What do you think the real value is of the cloths you get for less than a dollar?


P.S.  For now youtube will suffice as my music collection.  Enjoy Simone White, and her song The great imperialist state

Full Disclosure January 8, 2011

Posted by jaboak in Introduction, jaboak.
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I want to start off my blogging on ‘boaktree’ with complete honesty.

We are trying to share our ideas and explorations through a year, and likely our lifetime while trying to leave a smaller ecological ‘footprint’ on the earth.

So in the interest of full disclosure…  my job title is “marketing coordinator”.  The purpose of my job is sell more stuff. Stuff being our buzz word for the excess material wealth that we believe North American’s inundate ourselves with and in most cases put a net drag on our environment with.

By environment I mean the ecosytem around us, the homes we live in, and the bio-systems that are us.  To me this connection is at the heart of the “challenge”.  It is the admonition that we (not just humans, but me, my wife, our children) are apart of, and can impact our environment.  And that very environment we live in has enormous impacts on us.

Our family, the “boaktree” is not exempt from having more things than we need; but thanks to my diligent, stuff hating wife (I love you DW), we try to keep things of need, quality, and that bring us enjoyment.

I won’t contribute nearly as many practical things to our blog as my wife. She is the main labourer and manager of our busy home, and hence experiences, and applies real world solutions that have a less negative impact on our environment.  Solutions to living life that are sometimes innovative, sometimes time honoured, and often a combination of the two.

And though I won’t contribute any green recipes that emphasize the ethical treatment of food (those won’t really even come from my wife, unless she gets into explaining why she chooses not to eat meat) I hope that I will be able to contribute some ideas that become food for thought.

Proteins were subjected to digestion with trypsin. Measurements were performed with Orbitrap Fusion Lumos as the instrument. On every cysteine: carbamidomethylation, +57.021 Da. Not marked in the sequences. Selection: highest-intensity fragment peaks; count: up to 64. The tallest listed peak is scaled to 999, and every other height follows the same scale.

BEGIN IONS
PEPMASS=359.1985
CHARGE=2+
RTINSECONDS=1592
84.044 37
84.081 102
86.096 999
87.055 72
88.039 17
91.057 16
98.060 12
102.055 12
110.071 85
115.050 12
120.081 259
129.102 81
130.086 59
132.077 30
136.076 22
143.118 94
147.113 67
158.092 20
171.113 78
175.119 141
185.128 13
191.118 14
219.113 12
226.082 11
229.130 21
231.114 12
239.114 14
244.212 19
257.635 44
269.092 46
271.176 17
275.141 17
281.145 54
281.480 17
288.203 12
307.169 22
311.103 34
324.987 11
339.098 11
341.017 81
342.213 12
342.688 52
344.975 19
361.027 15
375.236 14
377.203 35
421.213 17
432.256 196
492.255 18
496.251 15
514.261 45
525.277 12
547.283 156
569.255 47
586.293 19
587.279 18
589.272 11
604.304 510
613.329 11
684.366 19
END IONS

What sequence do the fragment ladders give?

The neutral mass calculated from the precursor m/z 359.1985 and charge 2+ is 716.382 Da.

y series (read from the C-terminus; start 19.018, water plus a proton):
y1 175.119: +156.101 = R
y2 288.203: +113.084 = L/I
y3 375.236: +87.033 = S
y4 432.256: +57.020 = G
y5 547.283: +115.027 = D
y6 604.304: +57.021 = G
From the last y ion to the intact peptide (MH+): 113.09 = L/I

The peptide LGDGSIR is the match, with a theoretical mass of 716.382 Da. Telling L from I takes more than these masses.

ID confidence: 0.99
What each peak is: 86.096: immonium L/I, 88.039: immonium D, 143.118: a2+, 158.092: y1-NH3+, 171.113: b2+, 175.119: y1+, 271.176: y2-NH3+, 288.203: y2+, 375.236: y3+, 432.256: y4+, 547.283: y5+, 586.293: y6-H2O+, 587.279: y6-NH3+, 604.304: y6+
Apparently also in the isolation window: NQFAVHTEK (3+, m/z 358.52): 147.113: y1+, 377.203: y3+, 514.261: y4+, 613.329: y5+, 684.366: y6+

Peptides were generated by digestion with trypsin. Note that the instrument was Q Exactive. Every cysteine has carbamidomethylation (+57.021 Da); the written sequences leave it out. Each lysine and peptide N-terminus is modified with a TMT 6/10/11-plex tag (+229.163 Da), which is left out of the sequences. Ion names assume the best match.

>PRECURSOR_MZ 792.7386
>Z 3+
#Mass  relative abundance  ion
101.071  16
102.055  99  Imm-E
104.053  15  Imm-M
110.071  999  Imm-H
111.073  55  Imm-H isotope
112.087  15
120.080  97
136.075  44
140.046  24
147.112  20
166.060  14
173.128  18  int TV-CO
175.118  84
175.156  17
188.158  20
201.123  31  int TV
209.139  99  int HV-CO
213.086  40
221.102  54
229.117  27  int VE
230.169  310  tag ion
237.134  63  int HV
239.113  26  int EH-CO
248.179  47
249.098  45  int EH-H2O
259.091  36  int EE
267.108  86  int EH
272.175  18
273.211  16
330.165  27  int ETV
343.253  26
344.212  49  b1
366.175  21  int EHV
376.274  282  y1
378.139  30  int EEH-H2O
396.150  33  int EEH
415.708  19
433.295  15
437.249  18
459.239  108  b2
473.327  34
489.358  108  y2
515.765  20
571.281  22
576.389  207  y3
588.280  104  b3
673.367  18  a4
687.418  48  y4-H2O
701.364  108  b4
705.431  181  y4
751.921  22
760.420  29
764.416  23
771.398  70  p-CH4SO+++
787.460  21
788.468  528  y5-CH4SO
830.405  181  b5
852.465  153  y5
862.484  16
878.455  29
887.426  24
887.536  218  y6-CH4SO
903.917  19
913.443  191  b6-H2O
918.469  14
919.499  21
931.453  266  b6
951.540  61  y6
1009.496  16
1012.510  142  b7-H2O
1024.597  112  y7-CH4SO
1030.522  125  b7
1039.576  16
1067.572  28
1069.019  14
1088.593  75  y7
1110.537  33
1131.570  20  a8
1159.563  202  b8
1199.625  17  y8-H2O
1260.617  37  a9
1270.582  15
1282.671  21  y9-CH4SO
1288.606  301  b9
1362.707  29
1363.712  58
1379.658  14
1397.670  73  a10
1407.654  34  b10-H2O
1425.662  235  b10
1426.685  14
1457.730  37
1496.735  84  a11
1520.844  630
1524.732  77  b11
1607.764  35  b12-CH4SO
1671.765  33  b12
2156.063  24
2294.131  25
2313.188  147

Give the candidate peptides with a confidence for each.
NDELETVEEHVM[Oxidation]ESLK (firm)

A Beautiful Year January 8, 2011

Posted by boaktree in Introduction.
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First post…..here we go.  I meant to start this blog on January 1st, but while my intentions are always wonderful, my follow through is sometimes not…..

I guess I should start with why we’re here. The main purpose of this blog is to document The Challenge my family has taken on for 2011.  Okay, I’ll be honest, its real purpose is to entice me to document The Challenge – remember that previous comment about follow though?  Yeah, blogging on a regular basis is totally on my list of to-do’s for 2011.  I will not procrastinate…..lol But back to the point of this space….

The idea for The Challenge came about one evening while my lovely husband and I were talking….and I was so excited by the idea I declared “we should totally blog about it!” And so here we are.

The Challenge….

We aren’t going to buy anything new that isn’t a necessity (read food, meds, dental, vehicle maintenance -there’s a detailed list here…..) for the year. And the things that are on that list are pretty minimum…..there will be a lot of cooking from scratch etc….the grocery store is not a free for all. There are more rules too.  Anything we determine we do really really super need/want that falls outside of this category we will have to come up with the funds for outside of our normal income. This means selling something we have or made, gift money etc. If at all possible the item we buy has to be used or handmade.  At the very least it has to be responsibly made.   We are also going to be following a mad budget as we need to start saving money to buy a home.

The point of The Challenge (obviously) is to reduce our impact on our planet.   It is also to teach our children the real value of stuff. It’s all about need vs want. It’s about the fact that life isn’t about stuff – it’s about people and experiences.

I’ll use this space to share ideas about ways we try to do this…and anything else that suits my fancy to write about.

I’ll let you in on a secret.  My biggest hope for this year is that it completely changes the way we live our lives. I don’t really see it as a challenge. It’s just a reason to live as we should. Be more conscious of our actions. Reduce our impact.
I love frugality. This is my dream.

This is going to be a Beautiful Year.